ASPEN, COLO (Sept. 7, 12 p.m. ET) — In an effort to encourage residents to bring their own reusable shopping bags to the grocery store, Aspen and two neighboring cities are one step closer to charging a fee on disposable grocery bags.
City councils in Aspen, Basalt and Carbondale, Colo., are working together to implement the bag fee, with all three taking the issue up during their past and upcoming meetings.
For the last three years, Aspen has been working on a number of different programs to try and reduce single-use bags.
“We've done challenges, competitions, voluntary programs and handing out free bags,” said Ashley Cantrell, environmental health specialist for Aspen. “We've tossed around a number of different ordinances – a ban, a fee and all sorts of different stuff.”
On Aug. 22, the Aspen City Council passed the “Waste Reduction Fee Ordinance” by a 4-1 vote on first reading. The fee will get a more extensive public hearing on Sept. 12 when the council will have the opportunity to adopt the ordinance.
Aspen would implement a 20-cent fee, with the cost subject to change upon the second reading, on single-use disposable paper and plastic bags distributed at the two grocery stores within city limits. The fee would only apply to bags handed out in the checkout lines of the grocery stores and would exempt bags available in the produce department or bags from other retail stores and restaurants in the city.
“We've worked with the grocers — Kroger on a national scale, and Clark's Market is our other grocer in the valley — and we've had numerous meetings with them,” Cantrell said. “They've been involved with writing the ordinance.”
Two members of Aspen's City Council are in favor of an outright ban, not a fee.
“If Aspen wants to live up to its assumed goals of being an environmental leader, I don't think the tax is the way to go, and we should be discussing the ban,” Councilmember Adam Frisch said. “I think the bags are horrible for the environment.”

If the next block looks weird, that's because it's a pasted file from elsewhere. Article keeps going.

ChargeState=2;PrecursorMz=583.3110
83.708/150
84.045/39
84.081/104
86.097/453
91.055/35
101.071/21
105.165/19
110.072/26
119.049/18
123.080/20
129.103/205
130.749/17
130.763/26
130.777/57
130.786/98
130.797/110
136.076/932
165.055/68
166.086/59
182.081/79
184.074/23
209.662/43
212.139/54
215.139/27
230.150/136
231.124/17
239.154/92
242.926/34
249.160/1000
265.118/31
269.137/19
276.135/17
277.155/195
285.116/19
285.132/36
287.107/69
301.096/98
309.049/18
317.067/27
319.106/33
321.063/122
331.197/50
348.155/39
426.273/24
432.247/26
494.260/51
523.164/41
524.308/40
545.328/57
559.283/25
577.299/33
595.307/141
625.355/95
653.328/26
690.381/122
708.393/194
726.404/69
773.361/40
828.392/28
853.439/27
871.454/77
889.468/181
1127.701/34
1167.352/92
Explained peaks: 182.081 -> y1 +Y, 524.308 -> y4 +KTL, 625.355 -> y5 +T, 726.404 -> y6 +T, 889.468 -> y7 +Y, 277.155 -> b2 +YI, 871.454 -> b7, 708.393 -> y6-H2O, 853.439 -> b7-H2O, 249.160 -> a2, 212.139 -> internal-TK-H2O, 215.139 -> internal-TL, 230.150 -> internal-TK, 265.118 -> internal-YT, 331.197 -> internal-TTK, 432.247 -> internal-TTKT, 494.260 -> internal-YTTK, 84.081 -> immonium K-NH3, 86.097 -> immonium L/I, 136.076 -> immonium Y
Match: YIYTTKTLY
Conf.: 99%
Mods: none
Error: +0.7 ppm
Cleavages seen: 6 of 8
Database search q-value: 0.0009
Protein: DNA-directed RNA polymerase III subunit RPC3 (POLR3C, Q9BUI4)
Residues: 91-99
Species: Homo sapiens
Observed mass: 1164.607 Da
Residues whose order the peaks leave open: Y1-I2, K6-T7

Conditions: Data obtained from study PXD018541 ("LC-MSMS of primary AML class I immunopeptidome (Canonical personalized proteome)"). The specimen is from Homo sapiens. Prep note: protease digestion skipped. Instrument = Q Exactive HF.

The Basalt City Council heard from residents during an Aug. 23 public hearing and first reading of a proposed grocery bag fee. The council voted 5-1 in favor of the measure, and a specific amount will be debated during a second reading later this month. Carbondale's trustees will look at the issue on Sept. 13.
The proposed ordinances for the towns will return some of the revenue to the grocers. The towns' share will be put back into bag education and other efforts to reduce waste.
The towns plan to provide reusable bags to residents and visitors, organize community cleanup days and create a website that shares information about waste reduction.
The fees collected through Aspen's ordinance will be deposited into the Waste Reduction Account and will only be used for waste-related community projects, according to the city. The account will roll over from year to year and will not transfer to the general fund, the ordinance says.
Shari Jackson, director of the Progressive Bag Affiliates of the American Chemistry Council, said banning or taxing is not an appropriate way toward environmental stewardship.
“These are broad public policy approaches,” Jackson said, “but there are alternatives to bans and taxes if you want to get at litter in a way that does not negatively affect consumers and the environment.”
Since 2009, bag recycling has increased 31 percent to more than 855 million pounds per year, she said.